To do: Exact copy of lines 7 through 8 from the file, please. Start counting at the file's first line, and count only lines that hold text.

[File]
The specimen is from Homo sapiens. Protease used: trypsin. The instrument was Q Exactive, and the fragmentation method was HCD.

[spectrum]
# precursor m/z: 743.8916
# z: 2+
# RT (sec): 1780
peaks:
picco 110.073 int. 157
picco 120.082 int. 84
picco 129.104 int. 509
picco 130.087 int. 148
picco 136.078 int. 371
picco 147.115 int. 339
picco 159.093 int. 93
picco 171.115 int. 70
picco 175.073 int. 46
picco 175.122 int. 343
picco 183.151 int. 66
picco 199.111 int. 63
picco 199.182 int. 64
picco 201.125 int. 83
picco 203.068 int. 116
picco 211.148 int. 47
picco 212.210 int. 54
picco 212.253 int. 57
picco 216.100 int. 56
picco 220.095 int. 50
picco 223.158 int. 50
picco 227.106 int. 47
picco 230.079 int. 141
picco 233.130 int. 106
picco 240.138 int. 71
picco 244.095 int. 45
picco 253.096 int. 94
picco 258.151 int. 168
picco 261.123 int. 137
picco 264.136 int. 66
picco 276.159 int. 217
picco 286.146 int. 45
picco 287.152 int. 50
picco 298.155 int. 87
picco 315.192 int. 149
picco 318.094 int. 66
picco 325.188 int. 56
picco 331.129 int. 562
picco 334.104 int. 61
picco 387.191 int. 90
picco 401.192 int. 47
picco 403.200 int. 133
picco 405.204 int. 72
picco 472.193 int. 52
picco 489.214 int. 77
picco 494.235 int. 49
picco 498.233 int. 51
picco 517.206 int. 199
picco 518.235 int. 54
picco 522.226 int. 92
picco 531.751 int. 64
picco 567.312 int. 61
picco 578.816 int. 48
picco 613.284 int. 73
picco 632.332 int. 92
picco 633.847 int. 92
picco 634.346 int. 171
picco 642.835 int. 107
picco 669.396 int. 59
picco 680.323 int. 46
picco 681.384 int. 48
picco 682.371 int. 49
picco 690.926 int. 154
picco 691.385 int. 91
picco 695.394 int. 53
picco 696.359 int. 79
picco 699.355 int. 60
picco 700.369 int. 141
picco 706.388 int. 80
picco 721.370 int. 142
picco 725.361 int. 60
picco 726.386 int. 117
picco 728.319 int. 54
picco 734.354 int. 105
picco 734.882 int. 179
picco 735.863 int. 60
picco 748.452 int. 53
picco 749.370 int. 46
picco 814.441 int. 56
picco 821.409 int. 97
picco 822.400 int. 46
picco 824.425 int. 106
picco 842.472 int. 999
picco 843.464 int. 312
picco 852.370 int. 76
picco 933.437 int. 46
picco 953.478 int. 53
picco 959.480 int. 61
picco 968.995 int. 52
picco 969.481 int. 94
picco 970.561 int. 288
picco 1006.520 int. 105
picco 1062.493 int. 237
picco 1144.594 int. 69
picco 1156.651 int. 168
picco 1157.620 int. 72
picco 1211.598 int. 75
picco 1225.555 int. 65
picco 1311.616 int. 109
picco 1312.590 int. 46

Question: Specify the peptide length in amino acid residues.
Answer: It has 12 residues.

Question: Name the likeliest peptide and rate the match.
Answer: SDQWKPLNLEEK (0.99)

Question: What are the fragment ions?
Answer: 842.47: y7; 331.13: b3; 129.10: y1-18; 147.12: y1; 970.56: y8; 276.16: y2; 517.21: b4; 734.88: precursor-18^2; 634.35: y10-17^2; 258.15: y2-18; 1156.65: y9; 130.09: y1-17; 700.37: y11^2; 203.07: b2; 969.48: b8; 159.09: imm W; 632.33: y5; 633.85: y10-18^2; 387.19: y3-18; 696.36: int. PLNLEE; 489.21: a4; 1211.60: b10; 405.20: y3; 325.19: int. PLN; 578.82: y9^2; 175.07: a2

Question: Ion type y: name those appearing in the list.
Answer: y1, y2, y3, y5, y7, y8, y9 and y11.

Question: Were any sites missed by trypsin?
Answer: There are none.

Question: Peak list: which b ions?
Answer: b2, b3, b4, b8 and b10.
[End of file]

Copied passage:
picco 110.073 int. 157
picco 120.082 int. 84